There is a growing movement to open government; to advance citizen engagement and create a more participatory democracy, while making data open to drive evidence-based decision making and public service enhancements.

This innovation is being driven at all levels, from the international Open Government Partnership and the federal Open Government Action Plan 2.0 to the municipal and community levels.

Right now in New Brunswick, we have the opportunity to do things differently and be a world leader.

The beginning of a new provincial government term presents a prime opportunity to do just that, especially when these changes align with its platform.

Our government can update infrastructure to support opening data, and make the necessary policy changes to protect citizen privacy while maximizing the value of data.

Data as a natural resource

Data is the natural resource of the knowledge economy.

If New Brunswick is going to thrive in the information age, it needs to get proactive about open data.

The new government can be more participatory, collaborative and pursue policy innovations by developing methods and systems to facilitate cooperation across sectors.

‘Essentially, open data can help improve services and make your life better.’– Nick Scott

An example of an innovative method is a policy/social innovation lab. These labs work to foster greater collaboration by bringing together governments, foundations, corporations, non-governmental organizations, academia and the greater community to help unravel complex problems from the citizen’s perspective.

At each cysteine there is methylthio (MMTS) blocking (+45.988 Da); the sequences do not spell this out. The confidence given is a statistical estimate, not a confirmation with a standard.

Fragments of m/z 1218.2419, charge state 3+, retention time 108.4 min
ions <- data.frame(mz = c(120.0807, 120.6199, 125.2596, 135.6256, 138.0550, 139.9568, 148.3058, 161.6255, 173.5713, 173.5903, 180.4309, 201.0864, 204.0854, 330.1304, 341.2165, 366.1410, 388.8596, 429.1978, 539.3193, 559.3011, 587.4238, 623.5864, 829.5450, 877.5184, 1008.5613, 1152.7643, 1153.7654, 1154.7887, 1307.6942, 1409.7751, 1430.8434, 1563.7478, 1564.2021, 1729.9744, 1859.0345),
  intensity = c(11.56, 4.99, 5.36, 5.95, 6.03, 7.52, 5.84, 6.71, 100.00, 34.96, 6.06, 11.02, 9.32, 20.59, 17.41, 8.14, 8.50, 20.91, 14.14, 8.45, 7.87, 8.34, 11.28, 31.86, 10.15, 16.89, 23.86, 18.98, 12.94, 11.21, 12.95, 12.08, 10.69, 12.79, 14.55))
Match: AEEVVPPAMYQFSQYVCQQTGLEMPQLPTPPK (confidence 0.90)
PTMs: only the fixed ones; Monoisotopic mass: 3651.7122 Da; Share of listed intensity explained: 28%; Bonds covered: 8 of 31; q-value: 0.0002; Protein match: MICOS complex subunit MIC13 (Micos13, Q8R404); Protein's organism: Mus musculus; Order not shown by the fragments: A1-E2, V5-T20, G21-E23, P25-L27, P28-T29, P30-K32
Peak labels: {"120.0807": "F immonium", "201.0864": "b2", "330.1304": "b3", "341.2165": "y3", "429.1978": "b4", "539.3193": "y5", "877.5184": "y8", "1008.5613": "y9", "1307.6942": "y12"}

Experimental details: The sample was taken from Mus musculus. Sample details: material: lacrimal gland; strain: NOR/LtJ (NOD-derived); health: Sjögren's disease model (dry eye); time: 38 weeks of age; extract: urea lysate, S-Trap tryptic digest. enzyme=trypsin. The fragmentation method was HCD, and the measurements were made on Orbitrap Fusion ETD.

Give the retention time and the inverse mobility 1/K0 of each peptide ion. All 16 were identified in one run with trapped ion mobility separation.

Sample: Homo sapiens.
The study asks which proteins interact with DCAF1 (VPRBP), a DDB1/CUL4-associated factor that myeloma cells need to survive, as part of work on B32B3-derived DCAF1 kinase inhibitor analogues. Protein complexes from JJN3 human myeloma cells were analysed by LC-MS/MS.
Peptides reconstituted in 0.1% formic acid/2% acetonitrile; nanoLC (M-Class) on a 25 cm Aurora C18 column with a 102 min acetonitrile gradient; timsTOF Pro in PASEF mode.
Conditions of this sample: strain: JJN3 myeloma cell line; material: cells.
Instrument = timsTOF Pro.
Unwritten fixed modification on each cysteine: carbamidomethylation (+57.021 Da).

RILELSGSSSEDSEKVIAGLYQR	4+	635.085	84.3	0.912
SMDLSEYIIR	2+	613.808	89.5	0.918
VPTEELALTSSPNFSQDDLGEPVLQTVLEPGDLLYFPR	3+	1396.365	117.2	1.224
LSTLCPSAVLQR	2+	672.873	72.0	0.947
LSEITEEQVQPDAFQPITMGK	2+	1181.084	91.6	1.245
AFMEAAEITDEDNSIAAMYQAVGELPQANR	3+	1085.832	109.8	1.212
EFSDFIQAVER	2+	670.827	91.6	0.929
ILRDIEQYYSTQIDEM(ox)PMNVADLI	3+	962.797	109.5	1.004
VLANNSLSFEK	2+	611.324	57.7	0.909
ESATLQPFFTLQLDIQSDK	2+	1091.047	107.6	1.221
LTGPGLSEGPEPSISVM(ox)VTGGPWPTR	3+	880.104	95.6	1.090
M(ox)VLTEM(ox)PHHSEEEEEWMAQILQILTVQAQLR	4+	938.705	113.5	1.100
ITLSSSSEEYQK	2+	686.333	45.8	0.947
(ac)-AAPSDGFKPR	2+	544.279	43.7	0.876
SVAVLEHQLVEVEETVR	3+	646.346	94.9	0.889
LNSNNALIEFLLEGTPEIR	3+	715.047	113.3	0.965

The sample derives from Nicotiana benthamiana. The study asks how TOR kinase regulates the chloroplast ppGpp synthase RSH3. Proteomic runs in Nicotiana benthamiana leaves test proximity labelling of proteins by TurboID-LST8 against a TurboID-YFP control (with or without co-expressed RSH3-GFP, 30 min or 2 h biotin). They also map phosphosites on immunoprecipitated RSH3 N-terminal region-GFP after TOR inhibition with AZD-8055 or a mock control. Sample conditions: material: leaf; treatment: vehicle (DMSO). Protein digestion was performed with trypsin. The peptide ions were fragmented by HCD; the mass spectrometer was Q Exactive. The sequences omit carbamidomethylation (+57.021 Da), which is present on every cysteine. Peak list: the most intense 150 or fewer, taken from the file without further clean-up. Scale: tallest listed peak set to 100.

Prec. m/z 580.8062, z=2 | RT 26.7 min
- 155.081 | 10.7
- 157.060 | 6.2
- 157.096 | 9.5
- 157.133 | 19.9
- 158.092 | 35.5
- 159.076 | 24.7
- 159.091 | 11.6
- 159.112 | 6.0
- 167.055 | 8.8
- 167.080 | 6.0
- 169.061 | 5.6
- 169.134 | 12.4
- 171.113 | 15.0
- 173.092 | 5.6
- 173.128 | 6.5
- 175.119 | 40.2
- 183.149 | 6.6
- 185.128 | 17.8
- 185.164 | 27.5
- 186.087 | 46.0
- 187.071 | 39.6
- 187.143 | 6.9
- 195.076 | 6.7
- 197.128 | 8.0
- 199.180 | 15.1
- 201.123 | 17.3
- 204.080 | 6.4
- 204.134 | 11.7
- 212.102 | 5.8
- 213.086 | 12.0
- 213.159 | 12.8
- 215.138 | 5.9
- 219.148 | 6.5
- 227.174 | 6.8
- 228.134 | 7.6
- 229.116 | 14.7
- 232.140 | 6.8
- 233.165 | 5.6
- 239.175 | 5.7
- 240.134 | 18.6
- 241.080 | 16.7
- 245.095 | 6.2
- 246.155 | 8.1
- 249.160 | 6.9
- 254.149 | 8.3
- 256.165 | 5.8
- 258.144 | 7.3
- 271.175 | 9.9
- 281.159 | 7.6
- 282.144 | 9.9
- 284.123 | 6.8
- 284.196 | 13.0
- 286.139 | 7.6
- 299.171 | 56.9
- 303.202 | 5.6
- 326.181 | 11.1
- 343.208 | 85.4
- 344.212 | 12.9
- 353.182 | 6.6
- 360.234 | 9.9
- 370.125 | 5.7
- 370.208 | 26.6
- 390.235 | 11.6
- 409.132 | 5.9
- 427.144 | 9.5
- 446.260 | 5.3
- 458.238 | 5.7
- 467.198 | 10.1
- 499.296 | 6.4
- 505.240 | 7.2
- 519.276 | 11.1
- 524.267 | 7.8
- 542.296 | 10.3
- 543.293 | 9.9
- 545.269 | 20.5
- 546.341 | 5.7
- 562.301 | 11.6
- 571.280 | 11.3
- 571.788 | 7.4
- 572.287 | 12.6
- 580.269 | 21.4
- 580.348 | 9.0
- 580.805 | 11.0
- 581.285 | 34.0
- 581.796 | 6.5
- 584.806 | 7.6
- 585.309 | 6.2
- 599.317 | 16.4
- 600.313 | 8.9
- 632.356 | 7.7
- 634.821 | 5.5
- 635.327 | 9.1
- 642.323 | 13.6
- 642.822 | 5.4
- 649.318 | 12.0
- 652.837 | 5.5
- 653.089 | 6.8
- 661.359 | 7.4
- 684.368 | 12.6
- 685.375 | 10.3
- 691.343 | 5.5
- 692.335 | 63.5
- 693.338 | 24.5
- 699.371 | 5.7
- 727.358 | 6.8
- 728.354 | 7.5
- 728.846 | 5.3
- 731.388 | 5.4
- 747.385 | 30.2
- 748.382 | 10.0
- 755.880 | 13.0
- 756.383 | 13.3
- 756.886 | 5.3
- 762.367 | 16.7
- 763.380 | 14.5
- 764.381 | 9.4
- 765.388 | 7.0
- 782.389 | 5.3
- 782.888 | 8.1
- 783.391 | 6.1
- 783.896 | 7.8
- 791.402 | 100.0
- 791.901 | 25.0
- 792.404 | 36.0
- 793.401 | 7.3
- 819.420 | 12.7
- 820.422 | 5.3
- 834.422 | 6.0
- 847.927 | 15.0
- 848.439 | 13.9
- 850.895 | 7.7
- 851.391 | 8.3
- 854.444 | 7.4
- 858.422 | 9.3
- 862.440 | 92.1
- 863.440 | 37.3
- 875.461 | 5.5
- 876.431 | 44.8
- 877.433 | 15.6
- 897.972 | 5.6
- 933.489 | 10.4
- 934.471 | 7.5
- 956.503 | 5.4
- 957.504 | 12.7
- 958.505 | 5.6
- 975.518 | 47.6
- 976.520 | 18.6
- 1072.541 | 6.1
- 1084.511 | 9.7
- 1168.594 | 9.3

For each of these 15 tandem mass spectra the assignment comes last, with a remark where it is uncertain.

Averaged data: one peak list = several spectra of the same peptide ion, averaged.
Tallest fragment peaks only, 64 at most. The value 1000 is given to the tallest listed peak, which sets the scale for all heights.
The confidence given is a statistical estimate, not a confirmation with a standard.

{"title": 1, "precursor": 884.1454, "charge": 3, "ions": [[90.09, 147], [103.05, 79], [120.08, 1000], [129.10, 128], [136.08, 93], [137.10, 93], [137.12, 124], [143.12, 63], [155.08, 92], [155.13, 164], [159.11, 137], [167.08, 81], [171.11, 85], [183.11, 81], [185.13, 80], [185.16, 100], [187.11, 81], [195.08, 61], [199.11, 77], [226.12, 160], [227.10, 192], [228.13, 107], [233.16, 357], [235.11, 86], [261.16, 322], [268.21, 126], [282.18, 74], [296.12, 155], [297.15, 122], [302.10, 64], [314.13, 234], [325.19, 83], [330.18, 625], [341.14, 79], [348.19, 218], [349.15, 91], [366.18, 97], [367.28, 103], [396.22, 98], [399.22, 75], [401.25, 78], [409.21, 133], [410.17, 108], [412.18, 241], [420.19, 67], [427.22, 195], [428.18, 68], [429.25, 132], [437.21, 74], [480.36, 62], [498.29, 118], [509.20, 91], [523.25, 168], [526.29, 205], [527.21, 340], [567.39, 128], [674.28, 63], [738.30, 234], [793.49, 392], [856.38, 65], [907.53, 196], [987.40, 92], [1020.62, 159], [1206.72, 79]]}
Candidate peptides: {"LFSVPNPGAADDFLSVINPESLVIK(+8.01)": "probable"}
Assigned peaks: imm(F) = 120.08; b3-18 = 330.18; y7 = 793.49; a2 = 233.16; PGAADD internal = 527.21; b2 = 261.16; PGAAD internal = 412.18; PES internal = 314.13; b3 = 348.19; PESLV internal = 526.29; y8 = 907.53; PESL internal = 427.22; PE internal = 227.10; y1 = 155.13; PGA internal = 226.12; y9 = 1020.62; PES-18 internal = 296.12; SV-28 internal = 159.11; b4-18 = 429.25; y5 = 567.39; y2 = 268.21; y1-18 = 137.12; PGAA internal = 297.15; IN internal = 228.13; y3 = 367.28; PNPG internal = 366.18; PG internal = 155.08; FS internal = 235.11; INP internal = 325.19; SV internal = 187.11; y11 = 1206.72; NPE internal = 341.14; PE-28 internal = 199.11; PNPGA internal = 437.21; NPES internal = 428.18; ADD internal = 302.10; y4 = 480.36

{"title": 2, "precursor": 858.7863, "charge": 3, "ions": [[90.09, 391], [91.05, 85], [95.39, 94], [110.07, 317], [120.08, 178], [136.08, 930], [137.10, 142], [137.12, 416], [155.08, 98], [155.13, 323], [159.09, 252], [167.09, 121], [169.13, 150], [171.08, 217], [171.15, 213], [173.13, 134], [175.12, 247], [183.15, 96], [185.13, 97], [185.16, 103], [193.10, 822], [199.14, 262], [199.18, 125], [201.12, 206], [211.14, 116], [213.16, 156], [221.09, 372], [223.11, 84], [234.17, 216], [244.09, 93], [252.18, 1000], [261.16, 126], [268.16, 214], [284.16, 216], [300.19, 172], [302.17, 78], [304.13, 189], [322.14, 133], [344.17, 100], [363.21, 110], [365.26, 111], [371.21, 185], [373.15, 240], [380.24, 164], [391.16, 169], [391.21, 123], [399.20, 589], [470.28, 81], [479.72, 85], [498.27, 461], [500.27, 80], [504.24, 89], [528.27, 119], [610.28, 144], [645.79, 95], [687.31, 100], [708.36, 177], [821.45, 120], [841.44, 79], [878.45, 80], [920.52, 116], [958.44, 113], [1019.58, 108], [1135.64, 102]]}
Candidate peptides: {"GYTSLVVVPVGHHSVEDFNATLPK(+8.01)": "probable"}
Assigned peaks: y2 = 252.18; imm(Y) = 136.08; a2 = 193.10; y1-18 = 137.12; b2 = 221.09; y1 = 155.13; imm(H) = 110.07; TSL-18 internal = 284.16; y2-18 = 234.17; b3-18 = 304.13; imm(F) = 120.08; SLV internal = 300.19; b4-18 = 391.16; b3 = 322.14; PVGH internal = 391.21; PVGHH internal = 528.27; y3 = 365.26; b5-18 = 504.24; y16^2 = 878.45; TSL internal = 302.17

The new government can be more transparent and empower citizens by making data available. GovLab defines open data as, “a publicly available data that can be universally and readily accessed, used, and redistributed free of charge. Open data is released in ways that protects private, personal, or proprietary information. It is structured for usability and computability.”

You can do innovative things with open data.

A few tangible examples of open data you are already using include: weather data, public transit information and global position system (GPS) data.

Some data that is open in many other jurisdictions include energy and water consumption data, restaurant inspection data and for an individual’s personal use; personal health data.

Estonia has completely put data ownership in the hands of its citizens.

Furthermore, the ease of open data allows academic researchers to generate knowledge, citizens to derive social value, governments to become more effective, and businesses to produce economic value.

Essentially, open data can help improve services and make your life better.

We have heard the doom and gloom news reports about New Brunswick. Now imagine New Brunswick as the No. 1 innovator and implementer of open government and open data.

Open data

The New Brunswick Social Policy Research Network is hosting the GovMaker Conference on Nov. 24 and 25 in Fredericton, focused on the importance of open data and the citizen’s role as a GovMaker.